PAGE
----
Page 50: of Maritime Reporter Magazine (September 2021)
The Marine Design Edition
SHIPPING & PORTS TECHNOLOGY
M B PARINE IOFOULINGIN ORTS
Wet Docks acting as ‘Hot Spot’ biofouling transfer stations.
By David Smith he GEF-UNDP-IMO Glofouling partnership (2017) along with some potential mitigation measures that vessels or is a global initiative to counter the environmental ports may employ to reduce the perceived threat. issue of invasive aquatic species (IAS) and the re- Vessels arriving in ports from other bioregions can introduce sulting harmful ecological and ? nancial damage that an extensive range of potentially invasive aquatic species via
T can occur when such invasion events are introduced the medium of the accumulated biofouling carried on their through the medium of biofouling on ships hulls and other ma- hulls and other underwater appendages (miller et al, 2018).
rine structures such as those found in the oil and gas industries. To determine the level of this hazard posed by shipping in
One of the key objectives of the Glofouling project is to de- particular ports, there has been some work done to develop risk velop a Global Knowledge Hub and also identify areas where assessment methodologies which can be utilized to quantify current information may be lacking but is relevant to the un- the biosecurity danger; such as that described by the Austra- derstanding of how IAS is transported via biofouling in ships lian Department of Agriculture, Fisheries and Forest (DAFF, at both local and international level. 2011) which analyzes the factors determining port inoculation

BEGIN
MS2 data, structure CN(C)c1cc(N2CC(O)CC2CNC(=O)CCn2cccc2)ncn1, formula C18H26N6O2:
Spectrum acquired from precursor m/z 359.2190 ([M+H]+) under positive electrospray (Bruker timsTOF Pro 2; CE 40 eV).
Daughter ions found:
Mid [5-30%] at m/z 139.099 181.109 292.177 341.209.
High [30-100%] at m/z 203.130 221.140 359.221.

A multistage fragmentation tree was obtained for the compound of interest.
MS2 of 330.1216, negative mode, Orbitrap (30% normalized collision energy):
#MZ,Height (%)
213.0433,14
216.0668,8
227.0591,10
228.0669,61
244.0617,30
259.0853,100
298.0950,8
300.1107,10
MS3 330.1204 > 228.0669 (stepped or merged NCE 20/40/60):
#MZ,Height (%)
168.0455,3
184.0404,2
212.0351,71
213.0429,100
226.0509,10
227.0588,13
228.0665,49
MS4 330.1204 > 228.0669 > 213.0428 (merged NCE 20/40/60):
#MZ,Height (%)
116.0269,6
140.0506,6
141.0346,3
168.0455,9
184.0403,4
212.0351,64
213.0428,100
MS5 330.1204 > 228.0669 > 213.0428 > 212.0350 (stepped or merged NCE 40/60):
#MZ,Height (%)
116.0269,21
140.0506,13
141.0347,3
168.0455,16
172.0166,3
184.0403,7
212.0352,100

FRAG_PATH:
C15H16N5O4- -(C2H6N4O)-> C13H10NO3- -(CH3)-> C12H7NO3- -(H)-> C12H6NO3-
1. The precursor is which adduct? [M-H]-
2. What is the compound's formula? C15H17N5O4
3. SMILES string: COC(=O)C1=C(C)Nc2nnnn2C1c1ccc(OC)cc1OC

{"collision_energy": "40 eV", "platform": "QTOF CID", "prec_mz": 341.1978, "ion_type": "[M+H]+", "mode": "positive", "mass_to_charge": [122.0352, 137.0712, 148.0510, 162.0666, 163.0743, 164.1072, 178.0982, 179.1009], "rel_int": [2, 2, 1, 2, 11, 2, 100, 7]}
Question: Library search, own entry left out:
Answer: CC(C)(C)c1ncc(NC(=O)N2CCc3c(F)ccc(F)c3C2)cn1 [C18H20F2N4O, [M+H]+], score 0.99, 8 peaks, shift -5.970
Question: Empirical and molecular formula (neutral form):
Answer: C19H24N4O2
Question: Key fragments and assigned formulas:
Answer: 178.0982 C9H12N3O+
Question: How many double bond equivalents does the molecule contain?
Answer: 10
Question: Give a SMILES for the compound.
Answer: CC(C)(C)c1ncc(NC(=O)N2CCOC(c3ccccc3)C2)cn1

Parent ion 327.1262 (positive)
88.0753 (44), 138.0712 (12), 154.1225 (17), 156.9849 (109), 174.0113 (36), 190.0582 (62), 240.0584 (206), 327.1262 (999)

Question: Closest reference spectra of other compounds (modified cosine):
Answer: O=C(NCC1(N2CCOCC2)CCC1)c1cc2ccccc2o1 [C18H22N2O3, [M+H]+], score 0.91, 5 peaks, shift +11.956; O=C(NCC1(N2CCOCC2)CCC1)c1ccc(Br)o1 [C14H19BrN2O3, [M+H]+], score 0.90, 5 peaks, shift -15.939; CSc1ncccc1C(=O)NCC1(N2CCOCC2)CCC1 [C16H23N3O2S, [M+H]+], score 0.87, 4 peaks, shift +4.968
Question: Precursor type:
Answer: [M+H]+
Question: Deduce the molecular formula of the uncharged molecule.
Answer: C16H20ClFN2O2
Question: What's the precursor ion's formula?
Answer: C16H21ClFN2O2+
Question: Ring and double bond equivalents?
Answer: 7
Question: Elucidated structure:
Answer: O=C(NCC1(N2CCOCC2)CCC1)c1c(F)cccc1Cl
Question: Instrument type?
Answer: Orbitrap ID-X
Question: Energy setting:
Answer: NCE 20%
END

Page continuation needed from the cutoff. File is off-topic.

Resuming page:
One such knowledge gap is where enclosed wet docks may events.
provide an enhanced haven and vector platform for IAS to re- When considering the possibility of biofouling species locate between ships at berths within the facility. The nature of transfers within a port, the local hydrodynamic environment such a transfer phenomenon is brie? y described in this article has been identi? ed as a factor which can magnify the intensity of fouling both on substrates such as the harbor structures and also on the hulls of vessels visiting the port. The in? uence of port features such as breakwaters, berthing arrangements and
Figure 2. con? ned entrance channels all have an effect on tidal ? ushing
Typical Wet Dock arrangement and the potential consequent accumulation of viable propa- gules for biofouling transmission (Floerl and Inglis, 2003).
Wet Docks are port facilities where the water is enclosed and kept at a certain level to allow for the loading and unloading of ships. A representative wet dock arrangement is shown in Fig- ure 1. Such docks are often found upstream in rivers and allow for ship cargo operations to take place near hinterland industrial areas, regardless of tidal constraints. They provide sheltered conditions where a ship can remain a? oat at all times. Ship ac- cess to the dock is via a lock system ? tted with sealing gates and pumps to regulate the lock water level from the external tide height to that of the operational depth of the dock.
Once berthed within such a dock, conventional transfers of hull biofouling organisms may occur through the deposit into the dock water of detached biological material as a result of physical contact with Tugs and berth fenders or the spontane- ous release of fertilized cells arising from other stimuli such as temperature and salinity changes (Minchin and Gollasch, 2003).
Due to the nature of water enclosure in a wet dock, it is suggested that this may represent a signi? cant increase of bio- fouling risk as opposed to ports which are open to sea or river
H Eustice 50 Maritime Reporter & Engineering News • September 2021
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